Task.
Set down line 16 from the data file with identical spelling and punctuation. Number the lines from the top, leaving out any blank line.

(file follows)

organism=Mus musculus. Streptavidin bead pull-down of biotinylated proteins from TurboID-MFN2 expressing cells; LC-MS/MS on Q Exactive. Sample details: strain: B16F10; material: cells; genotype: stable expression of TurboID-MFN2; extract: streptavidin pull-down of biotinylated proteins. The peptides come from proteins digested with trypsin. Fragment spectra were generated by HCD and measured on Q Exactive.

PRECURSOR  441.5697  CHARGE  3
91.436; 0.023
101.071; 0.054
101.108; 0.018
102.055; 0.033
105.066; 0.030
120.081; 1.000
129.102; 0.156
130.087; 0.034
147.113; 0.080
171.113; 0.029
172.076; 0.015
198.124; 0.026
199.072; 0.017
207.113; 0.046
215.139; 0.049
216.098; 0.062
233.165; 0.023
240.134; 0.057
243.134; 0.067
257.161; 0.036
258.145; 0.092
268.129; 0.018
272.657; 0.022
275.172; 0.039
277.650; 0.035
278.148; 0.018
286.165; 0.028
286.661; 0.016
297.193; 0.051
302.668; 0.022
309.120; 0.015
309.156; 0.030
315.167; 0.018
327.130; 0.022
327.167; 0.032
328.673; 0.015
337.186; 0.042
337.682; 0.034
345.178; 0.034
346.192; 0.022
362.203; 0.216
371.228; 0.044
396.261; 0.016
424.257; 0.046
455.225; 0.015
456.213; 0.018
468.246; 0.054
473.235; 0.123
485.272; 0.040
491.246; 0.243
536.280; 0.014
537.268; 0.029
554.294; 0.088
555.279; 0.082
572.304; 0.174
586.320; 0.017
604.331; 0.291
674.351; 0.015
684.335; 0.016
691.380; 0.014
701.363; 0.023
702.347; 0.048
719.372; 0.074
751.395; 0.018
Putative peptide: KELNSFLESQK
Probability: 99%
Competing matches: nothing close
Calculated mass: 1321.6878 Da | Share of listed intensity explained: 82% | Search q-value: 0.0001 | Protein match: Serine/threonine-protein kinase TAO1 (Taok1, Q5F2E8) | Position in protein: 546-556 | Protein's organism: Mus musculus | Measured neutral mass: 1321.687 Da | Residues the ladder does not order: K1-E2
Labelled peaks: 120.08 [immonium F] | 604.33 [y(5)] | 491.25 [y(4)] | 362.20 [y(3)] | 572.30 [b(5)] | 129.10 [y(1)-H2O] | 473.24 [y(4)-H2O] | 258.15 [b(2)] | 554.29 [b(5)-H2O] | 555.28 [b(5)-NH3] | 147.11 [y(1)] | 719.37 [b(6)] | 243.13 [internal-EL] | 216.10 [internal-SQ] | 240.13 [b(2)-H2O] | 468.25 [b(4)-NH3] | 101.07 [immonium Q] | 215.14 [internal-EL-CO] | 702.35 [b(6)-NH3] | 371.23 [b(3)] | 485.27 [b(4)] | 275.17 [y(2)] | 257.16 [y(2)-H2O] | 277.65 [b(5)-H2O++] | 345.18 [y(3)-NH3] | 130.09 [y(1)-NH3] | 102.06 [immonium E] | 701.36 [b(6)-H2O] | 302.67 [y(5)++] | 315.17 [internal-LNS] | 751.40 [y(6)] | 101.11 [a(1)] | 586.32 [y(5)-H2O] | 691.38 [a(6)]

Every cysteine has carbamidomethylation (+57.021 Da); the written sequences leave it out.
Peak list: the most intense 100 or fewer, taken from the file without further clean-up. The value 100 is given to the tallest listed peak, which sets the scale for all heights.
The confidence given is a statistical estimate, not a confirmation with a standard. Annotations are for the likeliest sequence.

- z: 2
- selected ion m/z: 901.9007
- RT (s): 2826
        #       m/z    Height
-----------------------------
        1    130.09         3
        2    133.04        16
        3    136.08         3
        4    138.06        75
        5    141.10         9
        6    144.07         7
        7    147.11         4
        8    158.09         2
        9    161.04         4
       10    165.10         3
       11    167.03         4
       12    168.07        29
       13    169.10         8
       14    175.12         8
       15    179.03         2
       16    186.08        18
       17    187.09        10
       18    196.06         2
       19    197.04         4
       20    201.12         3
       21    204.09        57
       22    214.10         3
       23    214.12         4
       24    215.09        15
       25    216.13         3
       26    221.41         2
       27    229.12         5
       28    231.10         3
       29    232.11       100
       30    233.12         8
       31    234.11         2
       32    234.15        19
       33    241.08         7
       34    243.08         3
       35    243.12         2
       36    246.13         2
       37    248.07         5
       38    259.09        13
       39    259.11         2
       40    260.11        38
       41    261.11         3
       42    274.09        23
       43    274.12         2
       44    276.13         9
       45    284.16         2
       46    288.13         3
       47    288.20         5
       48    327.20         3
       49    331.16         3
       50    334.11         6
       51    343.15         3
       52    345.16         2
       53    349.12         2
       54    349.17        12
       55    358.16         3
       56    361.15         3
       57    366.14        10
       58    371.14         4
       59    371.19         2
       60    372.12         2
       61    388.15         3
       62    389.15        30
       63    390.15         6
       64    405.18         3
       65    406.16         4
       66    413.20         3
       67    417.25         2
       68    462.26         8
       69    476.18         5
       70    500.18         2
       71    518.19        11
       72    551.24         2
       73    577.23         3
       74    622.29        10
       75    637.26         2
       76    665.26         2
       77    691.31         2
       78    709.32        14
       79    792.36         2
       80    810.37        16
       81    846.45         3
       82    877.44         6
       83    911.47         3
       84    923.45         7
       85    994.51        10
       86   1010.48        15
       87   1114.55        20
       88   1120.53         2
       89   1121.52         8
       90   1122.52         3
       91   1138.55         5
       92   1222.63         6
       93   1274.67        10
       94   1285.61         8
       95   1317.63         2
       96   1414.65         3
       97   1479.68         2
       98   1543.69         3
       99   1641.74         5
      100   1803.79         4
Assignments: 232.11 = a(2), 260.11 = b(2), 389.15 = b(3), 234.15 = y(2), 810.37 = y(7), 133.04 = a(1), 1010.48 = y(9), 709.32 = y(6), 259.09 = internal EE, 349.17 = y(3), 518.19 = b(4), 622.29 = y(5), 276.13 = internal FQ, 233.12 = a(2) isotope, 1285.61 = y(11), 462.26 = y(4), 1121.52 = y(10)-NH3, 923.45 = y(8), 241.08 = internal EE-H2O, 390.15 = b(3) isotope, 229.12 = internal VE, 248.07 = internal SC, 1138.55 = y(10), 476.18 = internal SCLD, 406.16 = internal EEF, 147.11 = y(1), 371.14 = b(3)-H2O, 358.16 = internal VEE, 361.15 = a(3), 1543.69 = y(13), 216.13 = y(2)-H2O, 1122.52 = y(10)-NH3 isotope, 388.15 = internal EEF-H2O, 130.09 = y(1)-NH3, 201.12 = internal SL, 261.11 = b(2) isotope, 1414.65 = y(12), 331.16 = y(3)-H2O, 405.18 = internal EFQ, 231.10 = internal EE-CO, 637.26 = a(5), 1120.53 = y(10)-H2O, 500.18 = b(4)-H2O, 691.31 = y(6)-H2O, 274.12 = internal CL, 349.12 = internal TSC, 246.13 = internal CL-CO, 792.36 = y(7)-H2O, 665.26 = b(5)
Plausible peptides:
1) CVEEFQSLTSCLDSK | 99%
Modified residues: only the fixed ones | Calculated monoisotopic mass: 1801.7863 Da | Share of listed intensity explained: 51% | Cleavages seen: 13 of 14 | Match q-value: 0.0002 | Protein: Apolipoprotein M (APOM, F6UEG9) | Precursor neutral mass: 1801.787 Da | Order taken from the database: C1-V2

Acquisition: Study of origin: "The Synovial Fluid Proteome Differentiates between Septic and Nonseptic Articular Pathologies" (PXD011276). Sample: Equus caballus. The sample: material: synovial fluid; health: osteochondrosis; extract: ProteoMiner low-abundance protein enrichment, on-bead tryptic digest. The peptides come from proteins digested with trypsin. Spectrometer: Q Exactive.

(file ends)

207.113; 0.046